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Fall 1-1-2019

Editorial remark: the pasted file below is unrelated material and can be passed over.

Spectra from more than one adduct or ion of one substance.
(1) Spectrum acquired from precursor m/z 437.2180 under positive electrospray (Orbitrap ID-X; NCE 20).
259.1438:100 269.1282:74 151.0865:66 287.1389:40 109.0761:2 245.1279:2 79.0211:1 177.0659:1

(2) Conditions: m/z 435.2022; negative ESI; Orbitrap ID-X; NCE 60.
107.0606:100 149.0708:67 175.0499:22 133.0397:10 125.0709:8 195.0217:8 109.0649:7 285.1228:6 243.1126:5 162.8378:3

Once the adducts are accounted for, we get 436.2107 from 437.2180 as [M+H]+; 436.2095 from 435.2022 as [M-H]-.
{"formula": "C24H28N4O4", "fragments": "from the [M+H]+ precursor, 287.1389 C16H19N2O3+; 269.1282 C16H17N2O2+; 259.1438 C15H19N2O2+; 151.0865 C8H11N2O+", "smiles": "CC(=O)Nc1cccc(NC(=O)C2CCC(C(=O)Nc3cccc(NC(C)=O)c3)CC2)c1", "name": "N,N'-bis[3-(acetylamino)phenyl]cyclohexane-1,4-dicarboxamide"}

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The extensive body of social science and humanities scholarship on zoos rarely discusses aquariums. Despite their independent historical trajectory and unique characteristics and challenges, aquariums are typically considered the younger sister to the more established terrestrial zoo institutions. This article is an initial exploration of modern public aquariums through the eyes of these institutions’ veterinarians, a small but rapidly growing, and quite influential, professional cohort. Drawing on in-depth interviews with a handful of aquarium veterinarians in various sites — including the United States, Canada, Israel, Portugal, Denmark, and Germany — the article documents some of the everyday challenges that these medical practitioners face when attempting to manage the health and wellbeing of captive marine animals. Their feet in several worlds, aquarium veterinarians must balance their medical training and animal welfare sensibilities with the specific nature of the aquatic animals under their care, and also with the understanding of their evolving responsibilities toward ocean conservation. For these professionals, the rights-welfare-conservation approaches to animal care are not abstract ideas but rather real-life situations that dictate their actual modes of practice in caring for marine animals. This can only be an initial study and thus highlights the need for additional scholarly work in the social sciences and humanities on aquariums, their wet forms of life, and the challenges — as well as the opportunities — that their management poses to the human caretakers of this space. This scholarly need is especially acute in light of the declining state of extant species and ecosystems in the world’s seas. Public aquariums and their veterinarians will arguably perform increasingly important roles in the conservation of our blue planet.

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